Here is some data I took on a few FET's. The plan is that I'll mock up the front end of this circuit so we can see how these parameters play into the operation of the circuit.

I started by breadboarding up a simple test rig:

You first dial in the pot (a multi-turn precision type works best for this so you can dial in voltages accurately) to show 0V on the voltmeter. This should happen roughly half way through the range of travel. You can then connect the JFET and read the ID

_{SS} on the ammeter directly. Note this value down.

Now we want to figure out V

_{P}: dial the pot so that the voltage becomes negative. As you make the voltage more and more negative, you'll see the current drop as the device becomes more and more pinched off. What you want to do is lower the voltage until the current drops to 10% of it's IDSS value. Note this negative V

_{GS} value down as well. Repeat these two measurements for all the devices you want to measure. Here are results for the first three JFET's I had in my stash:

Now V

_{P} is difficult to measure exactly, as it's defined as the gate-source bias that results in zero drain-source current. It's difficult to measure no current, but we can use the characteristic equation of the JFET to get very close:

I

_{D} = I

_{DSS} * [1 - V

_{GS}/V

_{P}]

^{2}If you solve for V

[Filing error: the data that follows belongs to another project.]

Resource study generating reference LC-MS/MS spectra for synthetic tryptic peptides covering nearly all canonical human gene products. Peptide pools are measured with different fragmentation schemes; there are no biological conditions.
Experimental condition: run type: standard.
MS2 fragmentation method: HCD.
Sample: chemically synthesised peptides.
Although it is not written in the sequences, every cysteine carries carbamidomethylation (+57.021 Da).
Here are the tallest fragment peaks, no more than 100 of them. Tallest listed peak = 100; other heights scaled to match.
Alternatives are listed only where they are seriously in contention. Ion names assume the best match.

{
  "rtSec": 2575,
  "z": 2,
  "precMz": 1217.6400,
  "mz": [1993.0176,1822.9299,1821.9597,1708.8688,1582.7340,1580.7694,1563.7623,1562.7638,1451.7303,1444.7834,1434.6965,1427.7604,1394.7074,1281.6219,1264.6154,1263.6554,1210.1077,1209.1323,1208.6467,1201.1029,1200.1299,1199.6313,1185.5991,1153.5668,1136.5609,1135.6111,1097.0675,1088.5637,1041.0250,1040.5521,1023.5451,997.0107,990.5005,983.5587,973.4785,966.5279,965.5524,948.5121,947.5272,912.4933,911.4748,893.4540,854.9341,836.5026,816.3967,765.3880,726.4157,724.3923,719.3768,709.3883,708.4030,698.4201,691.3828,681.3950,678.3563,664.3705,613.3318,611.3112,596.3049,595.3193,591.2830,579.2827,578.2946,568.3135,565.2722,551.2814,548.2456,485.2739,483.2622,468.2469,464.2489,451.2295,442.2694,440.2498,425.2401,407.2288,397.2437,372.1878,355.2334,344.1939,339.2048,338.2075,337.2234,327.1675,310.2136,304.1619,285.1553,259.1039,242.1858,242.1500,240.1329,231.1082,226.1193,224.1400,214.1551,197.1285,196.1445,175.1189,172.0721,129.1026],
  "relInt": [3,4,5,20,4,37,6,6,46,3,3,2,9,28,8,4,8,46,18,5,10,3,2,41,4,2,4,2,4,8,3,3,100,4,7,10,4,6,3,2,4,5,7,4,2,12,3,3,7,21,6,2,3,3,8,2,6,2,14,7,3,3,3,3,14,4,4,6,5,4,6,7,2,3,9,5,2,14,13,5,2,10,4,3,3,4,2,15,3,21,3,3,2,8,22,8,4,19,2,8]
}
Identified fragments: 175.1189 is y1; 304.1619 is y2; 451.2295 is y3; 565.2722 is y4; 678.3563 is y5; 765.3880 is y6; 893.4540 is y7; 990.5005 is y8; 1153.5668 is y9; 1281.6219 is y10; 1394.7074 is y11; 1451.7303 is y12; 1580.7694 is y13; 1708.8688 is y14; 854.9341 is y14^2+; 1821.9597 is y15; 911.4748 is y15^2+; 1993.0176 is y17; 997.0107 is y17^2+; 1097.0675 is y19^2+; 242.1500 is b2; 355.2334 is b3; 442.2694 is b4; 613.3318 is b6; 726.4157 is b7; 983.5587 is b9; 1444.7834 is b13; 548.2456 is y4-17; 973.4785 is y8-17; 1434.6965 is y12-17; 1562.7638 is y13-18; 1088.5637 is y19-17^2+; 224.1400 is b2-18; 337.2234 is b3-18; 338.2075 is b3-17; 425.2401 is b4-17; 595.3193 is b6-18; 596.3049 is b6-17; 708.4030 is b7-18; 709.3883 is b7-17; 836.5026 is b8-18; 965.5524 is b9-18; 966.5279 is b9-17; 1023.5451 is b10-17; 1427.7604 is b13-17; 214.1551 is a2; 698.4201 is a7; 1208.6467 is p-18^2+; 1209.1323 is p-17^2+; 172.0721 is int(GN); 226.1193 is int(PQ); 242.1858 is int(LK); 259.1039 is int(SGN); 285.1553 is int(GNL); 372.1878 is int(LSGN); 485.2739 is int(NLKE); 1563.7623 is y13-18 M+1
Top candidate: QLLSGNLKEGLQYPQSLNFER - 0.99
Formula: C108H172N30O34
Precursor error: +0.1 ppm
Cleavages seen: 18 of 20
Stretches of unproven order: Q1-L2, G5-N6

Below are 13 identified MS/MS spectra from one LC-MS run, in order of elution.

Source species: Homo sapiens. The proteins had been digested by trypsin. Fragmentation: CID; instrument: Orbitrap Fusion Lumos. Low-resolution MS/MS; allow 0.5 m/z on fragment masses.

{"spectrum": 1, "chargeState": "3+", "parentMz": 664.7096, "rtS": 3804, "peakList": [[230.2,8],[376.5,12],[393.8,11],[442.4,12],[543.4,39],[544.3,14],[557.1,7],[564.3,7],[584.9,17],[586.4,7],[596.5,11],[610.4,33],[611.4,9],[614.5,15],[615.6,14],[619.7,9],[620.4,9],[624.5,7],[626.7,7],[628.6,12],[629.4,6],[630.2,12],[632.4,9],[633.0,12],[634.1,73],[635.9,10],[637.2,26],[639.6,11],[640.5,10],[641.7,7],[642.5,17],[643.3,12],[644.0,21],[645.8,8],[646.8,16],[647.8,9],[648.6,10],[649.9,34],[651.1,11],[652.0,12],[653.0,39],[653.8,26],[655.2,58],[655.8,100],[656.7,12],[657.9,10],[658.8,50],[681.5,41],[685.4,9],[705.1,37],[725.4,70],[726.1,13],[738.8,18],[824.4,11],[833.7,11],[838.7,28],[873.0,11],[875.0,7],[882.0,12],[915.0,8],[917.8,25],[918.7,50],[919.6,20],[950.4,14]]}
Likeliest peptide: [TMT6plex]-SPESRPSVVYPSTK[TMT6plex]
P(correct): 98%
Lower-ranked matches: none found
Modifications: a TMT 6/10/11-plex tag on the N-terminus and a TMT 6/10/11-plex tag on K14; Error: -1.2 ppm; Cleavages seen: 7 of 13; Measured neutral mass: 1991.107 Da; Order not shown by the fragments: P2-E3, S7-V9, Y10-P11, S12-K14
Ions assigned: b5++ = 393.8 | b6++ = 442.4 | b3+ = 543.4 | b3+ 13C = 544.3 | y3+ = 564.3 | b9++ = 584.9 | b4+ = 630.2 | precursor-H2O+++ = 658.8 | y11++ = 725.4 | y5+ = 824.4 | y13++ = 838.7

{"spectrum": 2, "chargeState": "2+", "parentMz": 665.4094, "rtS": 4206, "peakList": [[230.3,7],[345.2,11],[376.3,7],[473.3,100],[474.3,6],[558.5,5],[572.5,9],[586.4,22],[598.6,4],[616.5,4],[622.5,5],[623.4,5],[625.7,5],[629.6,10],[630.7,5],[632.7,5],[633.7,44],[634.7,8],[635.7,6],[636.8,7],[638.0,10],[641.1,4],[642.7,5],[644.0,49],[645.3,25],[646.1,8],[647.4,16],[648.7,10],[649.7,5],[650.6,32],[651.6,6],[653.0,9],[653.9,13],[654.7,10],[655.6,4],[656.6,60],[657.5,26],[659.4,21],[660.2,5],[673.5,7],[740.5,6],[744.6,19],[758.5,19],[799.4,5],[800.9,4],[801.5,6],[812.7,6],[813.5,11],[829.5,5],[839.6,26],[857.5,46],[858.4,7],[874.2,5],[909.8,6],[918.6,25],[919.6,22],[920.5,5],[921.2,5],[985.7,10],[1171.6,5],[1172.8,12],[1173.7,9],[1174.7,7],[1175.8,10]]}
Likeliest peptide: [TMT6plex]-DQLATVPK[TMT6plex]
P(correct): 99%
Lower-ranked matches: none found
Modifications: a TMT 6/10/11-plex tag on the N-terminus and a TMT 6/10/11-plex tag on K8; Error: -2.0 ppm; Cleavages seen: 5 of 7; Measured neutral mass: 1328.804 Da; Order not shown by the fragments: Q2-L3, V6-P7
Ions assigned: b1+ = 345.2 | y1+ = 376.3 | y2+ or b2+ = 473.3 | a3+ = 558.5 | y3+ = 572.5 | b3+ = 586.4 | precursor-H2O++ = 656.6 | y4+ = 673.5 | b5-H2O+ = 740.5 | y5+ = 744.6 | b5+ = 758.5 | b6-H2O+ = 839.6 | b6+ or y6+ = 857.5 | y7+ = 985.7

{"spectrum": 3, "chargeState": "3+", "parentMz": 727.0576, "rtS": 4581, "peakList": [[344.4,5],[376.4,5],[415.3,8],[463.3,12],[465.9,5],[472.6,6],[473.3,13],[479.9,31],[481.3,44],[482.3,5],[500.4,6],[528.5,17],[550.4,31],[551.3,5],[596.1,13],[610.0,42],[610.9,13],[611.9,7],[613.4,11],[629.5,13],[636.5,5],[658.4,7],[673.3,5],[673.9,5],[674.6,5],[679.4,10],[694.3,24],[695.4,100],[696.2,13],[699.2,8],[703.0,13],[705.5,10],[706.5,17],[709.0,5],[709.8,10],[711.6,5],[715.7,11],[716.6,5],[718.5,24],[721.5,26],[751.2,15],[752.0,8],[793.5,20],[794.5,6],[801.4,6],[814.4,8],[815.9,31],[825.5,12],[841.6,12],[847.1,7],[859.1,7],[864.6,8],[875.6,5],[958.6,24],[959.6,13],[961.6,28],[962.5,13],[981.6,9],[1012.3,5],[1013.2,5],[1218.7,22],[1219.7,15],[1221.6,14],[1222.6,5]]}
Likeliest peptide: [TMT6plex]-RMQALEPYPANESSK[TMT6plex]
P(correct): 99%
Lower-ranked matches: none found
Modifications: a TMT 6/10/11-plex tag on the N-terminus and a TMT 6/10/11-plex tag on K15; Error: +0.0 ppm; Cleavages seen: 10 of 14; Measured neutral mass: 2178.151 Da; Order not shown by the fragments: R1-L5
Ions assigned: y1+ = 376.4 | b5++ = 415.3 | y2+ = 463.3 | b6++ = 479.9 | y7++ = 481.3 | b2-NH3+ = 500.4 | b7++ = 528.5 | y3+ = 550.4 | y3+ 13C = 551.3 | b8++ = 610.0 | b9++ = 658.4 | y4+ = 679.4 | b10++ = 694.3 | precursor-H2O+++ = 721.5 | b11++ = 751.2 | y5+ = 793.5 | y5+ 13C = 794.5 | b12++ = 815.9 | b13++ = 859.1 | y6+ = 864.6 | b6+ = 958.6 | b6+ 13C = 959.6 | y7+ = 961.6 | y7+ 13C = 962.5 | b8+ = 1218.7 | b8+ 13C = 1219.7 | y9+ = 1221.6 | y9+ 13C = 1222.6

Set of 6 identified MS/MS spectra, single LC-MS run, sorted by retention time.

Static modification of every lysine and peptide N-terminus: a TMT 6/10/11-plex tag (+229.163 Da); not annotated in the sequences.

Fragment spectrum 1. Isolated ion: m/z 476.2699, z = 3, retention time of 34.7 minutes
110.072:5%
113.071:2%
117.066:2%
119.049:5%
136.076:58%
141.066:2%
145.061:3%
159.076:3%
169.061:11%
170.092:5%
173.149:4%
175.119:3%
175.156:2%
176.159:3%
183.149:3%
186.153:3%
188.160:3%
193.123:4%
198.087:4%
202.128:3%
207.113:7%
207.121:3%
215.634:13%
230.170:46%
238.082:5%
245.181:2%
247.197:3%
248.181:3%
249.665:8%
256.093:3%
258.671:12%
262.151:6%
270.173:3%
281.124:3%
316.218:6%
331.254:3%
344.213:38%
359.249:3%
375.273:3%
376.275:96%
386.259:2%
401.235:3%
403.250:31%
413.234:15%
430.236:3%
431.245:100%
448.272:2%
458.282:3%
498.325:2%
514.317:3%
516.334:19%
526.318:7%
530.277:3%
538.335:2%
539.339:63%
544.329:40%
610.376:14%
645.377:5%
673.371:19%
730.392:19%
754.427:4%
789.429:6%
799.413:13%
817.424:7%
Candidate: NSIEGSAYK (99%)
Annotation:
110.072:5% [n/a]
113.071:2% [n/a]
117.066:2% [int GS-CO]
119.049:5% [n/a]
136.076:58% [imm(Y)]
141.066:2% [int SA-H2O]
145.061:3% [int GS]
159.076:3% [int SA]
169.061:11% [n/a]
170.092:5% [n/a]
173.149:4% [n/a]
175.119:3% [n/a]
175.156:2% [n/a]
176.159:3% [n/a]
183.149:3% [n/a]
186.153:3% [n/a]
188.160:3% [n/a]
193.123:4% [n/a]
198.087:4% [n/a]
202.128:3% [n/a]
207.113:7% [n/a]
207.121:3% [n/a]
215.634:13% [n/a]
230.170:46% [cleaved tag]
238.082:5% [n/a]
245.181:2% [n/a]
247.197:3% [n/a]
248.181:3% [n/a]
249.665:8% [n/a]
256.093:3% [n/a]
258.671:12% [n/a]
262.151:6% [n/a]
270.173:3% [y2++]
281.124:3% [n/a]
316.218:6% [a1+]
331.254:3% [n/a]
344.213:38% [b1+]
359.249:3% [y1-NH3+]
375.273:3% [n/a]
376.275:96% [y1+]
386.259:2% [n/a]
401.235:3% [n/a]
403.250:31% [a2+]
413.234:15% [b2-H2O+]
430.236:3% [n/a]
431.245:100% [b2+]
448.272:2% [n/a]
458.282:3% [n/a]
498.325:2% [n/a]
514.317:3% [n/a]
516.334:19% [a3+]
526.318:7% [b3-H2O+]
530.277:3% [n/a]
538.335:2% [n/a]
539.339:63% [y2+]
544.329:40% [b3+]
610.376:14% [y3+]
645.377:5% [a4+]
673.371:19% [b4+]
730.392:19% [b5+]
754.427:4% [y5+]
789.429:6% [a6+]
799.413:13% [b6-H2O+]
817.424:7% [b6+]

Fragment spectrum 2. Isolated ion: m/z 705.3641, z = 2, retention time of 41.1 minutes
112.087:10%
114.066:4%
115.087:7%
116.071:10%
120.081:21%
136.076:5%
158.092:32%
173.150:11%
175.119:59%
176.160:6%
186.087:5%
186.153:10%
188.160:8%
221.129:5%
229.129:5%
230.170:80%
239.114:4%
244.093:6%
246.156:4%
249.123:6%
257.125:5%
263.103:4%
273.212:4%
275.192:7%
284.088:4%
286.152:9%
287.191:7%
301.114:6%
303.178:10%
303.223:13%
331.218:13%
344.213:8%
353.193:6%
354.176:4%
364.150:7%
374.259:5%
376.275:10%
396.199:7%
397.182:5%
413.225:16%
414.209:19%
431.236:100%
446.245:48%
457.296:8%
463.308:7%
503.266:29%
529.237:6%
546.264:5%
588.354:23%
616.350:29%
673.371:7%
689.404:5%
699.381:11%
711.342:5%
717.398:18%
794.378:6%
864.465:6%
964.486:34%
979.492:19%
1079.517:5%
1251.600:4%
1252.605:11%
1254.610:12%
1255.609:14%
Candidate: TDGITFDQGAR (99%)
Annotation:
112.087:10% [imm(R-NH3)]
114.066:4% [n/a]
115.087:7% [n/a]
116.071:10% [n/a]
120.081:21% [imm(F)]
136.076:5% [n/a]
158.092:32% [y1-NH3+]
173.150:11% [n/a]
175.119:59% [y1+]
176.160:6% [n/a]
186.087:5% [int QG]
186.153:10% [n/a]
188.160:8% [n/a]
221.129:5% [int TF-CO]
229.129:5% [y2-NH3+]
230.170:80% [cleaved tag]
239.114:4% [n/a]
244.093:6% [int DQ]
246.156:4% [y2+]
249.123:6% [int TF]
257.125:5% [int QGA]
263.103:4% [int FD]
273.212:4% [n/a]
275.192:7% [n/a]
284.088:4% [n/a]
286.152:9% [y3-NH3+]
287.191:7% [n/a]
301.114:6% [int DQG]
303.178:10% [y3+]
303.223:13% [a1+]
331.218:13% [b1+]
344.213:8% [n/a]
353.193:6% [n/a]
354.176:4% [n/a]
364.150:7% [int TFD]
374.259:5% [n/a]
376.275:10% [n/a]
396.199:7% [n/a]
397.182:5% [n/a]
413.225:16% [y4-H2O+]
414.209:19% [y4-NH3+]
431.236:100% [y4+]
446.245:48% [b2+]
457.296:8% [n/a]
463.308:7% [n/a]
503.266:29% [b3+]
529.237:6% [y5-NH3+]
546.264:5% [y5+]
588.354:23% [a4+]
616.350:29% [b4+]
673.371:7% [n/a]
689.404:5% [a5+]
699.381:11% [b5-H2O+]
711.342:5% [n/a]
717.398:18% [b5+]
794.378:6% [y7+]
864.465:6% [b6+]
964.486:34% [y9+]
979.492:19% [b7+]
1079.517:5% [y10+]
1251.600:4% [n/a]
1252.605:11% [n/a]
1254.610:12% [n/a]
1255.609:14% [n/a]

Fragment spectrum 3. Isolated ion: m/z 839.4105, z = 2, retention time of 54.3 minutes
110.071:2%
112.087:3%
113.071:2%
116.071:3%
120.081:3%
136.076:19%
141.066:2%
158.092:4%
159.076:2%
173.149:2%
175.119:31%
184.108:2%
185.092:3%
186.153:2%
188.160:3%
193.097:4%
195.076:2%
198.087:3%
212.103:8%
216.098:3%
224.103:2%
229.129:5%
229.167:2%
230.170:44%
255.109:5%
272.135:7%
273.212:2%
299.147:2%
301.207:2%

_{P}, you get:

V

_{P} = V

_{GS}/(1 - SQRT(I

_{D}/I

_{DSS}))

So you have all the above information from your measurements, which results in the following data for these three devices:

`IDSS ID VGS VP`

-----------------------------------------------------

10.79 1.079 -3 -4.387425887

13.51 1.351 -3.41 -4.987040758

9.33 0.933 -2.45 -3.583064474

This way of calculating V

_{P} is not perfect but I've found it gets pretty close. In general, I

_{DSS} and V

_{P} track together very well, meaning that the higher the current, the more negative the pinch-off voltage.

So I'm going to pick through 20 or so 2N3819's and 20 or so 2SK170BL's, and find one of each at the high and low ranges of these parameters, then I'll construct the front end of the circuit so we can see what the gain and input ranges look like.

As a primer: g

_{m} (or transconductance) is defined as the delta change in I

_{D} with a delta change in V

_{GS}. Mathematically, this is just the derivative of the I

_{D} equation above with respect to V

_{GS}. The result is this equation for g

_{m}:

g

_{m} = | 2 * I

_{DSS}/V

_{P} * [1 - V

_{GS}/V

_{P}]

The first interesting result is that g

_{m} is a linear function of V

_{GS} (and the other parameters as well, which are generally constants). People tend to think of transconductance as a constant but it isn't in this case! It also means that the transconductance is maximum the closer V

_{GS} is to zero. These equations can be found in any standard text on amplifier circuits BTW.

For the U87, the basic gain equation for the front end (assuming bypassed source resistor) is:

A

_{V} = - g

_{m} * R

_{D}So gain is maximized when g

_{m} is maximized, which means we should keep V

_{GS} as high as possible and operate the JFET as close to I

_{DSS} as possible.